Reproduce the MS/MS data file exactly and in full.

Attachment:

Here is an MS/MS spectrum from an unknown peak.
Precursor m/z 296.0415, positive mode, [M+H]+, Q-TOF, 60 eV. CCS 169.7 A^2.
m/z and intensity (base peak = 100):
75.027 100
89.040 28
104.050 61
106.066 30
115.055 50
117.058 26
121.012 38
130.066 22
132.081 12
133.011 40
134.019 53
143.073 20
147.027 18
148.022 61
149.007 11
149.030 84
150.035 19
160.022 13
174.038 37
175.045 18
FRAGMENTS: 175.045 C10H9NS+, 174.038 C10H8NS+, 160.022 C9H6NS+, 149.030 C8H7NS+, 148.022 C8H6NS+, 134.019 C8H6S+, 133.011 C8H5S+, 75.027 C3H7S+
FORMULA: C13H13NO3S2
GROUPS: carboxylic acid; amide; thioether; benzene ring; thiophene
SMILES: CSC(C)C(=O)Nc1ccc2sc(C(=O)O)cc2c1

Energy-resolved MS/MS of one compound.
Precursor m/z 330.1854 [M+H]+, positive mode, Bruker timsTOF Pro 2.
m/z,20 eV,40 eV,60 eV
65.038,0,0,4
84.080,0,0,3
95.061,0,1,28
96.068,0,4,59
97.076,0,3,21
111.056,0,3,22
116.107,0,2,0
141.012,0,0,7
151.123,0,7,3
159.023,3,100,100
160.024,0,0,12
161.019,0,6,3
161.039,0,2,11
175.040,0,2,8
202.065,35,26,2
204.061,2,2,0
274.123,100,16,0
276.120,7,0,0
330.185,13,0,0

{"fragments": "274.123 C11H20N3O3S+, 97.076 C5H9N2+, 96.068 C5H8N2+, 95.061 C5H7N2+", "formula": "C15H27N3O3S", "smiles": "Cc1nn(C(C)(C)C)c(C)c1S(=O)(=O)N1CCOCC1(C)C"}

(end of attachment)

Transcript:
Here is an MS/MS spectrum from an unknown peak.
Precursor m/z 296.0415, positive mode, [M+H]+, Q-TOF, 60 eV. CCS 169.7 A^2.
m/z and intensity (base peak = 100):
75.027 100
89.040 28
104.050 61
106.066 30
115.055 50
117.058 26
121.012 38
130.066 22
132.081 12
133.011 40
134.019 53
143.073 20
147.027 18
148.022 61
149.007 11
149.030 84
150.035 19
160.022 13
174.038 37
175.045 18
FRAGMENTS: 175.045 C10H9NS+, 174.038 C10H8NS+, 160.022 C9H6NS+, 149.030 C8H7NS+, 148.022 C8H6NS+, 134.019 C8H6S+, 133.011 C8H5S+, 75.027 C3H7S+
FORMULA: C13H13NO3S2
GROUPS: carboxylic acid; amide; thioether; benzene ring; thiophene
SMILES: CSC(C)C(=O)Nc1ccc2sc(C(=O)O)cc2c1

Energy-resolved MS/MS of one compound.
Precursor m/z 330.1854 [M+H]+, positive mode, Bruker timsTOF Pro 2.
m/z,20 eV,40 eV,60 eV
65.038,0,0,4
84.080,0,0,3
95.061,0,1,28
96.068,0,4,59
97.076,0,3,21
111.056,0,3,22
116.107,0,2,0
141.012,0,0,7
151.123,0,7,3
159.023,3,100,100
160.024,0,0,12
161.019,0,6,3
161.039,0,2,11
175.040,0,2,8
202.065,35,26,2
204.061,2,2,0
274.123,100,16,0
276.120,7,0,0
330.185,13,0,0

{"fragments": "274.123 C11H20N3O3S+, 97.076 C5H9N2+, 96.068 C5H8N2+, 95.061 C5H7N2+", "formula": "C15H27N3O3S", "smiles": "Cc1nn(C(C)(C)C)c(C)c1S(=O)(=O)N1CCOCC1(C)C"}